Fortunately, bladder infections are not usually serious if recognized and treated in time.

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Doctors are seeing an increased number of patients with symptoms of respiratory infections such as common colds, bronchitis, sinusitis, ear infections and sore throats. I would like to review some important points regarding these common infections, along with their recommended treatments.

Everyone has, at one time or another, experienced a common cold that carried symptoms such as nasal and sinus congestion, a runny nose, a mild sore throat and cough. This common infection may last from a few days to one to two weeks. It is always caused by a virus — therefore patience, not antibiotics, is the main treatment.

Bronchitis can be thought of as any cough that is not caused by pneumonia or asthma. The main symptom of bronchitis is a cough without a fever. People with bronchitis usually just have a cough and do not feel particularly sick and are able to continue their normal daily activities. One can expect coughing from bronchitis to last from one to three weeks.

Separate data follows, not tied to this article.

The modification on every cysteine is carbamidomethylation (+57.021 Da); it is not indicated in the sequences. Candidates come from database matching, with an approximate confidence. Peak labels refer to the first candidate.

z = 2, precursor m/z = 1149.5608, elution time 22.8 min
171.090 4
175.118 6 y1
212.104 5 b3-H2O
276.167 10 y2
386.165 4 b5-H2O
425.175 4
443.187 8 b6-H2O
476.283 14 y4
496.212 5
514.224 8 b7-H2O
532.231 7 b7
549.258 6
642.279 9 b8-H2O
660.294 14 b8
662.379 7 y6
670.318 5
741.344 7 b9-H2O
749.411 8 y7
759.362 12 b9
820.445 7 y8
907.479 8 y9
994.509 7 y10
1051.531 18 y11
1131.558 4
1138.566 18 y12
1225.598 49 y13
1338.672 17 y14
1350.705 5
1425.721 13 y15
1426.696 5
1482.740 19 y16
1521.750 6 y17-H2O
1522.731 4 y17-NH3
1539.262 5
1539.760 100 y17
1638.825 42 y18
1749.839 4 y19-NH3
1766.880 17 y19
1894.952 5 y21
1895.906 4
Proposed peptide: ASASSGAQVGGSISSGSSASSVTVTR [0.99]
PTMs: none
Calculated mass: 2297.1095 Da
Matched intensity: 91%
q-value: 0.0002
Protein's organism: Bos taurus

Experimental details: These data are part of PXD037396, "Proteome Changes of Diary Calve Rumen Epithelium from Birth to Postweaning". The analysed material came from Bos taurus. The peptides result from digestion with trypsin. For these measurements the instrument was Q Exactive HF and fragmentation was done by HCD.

Again, this is a viral infection, and antibiotics are not necessary. If a cough lasts more than several weeks or is associated with fever, it would be wise to visit your doctor.

Sinusitis is an infection of the sinuses, which are air-filled pockets around the nose in the skull. This infection is usually preceded by a common cold. It, too, is usually caused by a virus, but after lingering for one to two weeks can turn into a bacterial infection.

One of the key factors in determining the proper treatment for a sinus infection is the duration of the symptoms. If you’ve had a cold for one to two weeks and are experiencing pain or pressure in your sinuses along with yellow or green nasal mucus and perhaps a fever, then antibiotics may be helpful.